Monday, March 24, 2008

Nonquestions and Nonanswers

The headline of this story from (Palm Beach/Treasure Coast, Florida) is pretty big: U.S. Rep Tim Mahoney floats the idea that a brokered convention could emerge with neither Clinton nor Obama at the top of the ticket but Al Gore. A big question, and a big answer.

But this paragraph just made me cringe:

A recent statewide poll of registered Democratic voters by the St. Petersburg Times and its television partner showed that the campaigning boycott of Florida had little effect on Democratic voters’ choices in the Jan. 29 primary. The poll showed that 56 percent said the lack of campaigning had “no effect at all” on their vote. Also, 77 percent of the people polled said that it is “very important” to them that the results of the Jan. 29 primary count.

Seventy-seven percent of Floridians want their primary vote to count; no problem. But read this again: "56 percent said the lack of campaigning had 'no effect at all' on their vote." First, I hope this wasn't a simple majority, and that another twenty or thirty percent said the lack of campaigning had "little effect" or "very little effect" or whatever the other choices might be. But wouldn't that be the more meaningful statistic, not the 56% who said it had "no effect at all", at least in isolation?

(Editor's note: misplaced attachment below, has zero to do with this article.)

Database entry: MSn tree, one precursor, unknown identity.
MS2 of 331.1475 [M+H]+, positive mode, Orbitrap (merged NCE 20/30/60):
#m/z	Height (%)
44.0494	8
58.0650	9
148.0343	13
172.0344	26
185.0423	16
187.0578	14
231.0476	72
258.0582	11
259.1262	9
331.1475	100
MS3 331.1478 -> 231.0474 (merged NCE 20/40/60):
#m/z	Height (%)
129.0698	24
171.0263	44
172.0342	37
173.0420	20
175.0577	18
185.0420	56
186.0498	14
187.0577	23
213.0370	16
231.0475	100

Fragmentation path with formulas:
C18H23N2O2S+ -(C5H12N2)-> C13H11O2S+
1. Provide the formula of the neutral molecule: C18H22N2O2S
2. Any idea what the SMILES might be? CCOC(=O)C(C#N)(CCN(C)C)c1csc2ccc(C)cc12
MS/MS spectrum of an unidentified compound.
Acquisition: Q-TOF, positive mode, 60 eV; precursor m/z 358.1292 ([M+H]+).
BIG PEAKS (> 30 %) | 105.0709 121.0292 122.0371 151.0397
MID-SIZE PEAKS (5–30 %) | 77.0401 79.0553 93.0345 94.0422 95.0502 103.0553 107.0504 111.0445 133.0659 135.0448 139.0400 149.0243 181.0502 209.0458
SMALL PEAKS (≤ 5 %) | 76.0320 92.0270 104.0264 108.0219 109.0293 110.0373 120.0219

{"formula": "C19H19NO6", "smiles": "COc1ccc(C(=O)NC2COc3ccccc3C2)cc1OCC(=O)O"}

My bigger concern is with the question itself. I don't think Florida owners are actually equipped to answer that question. How can anyone be expected to give a thoughtful answer on whether an event which didn't happen affected or didn't affect their voting decision, especially when that event affects all of the candidates? Non-events are sometimes real causes, but rarely are we actively conscious of that as agents. You may as well ask whether the fact that all of the candidates refrained from bursting into flames affected their vote.

Am I just kooky about this, or does this seem like a nonquestion plus a nonanswer turning into something posing as important news?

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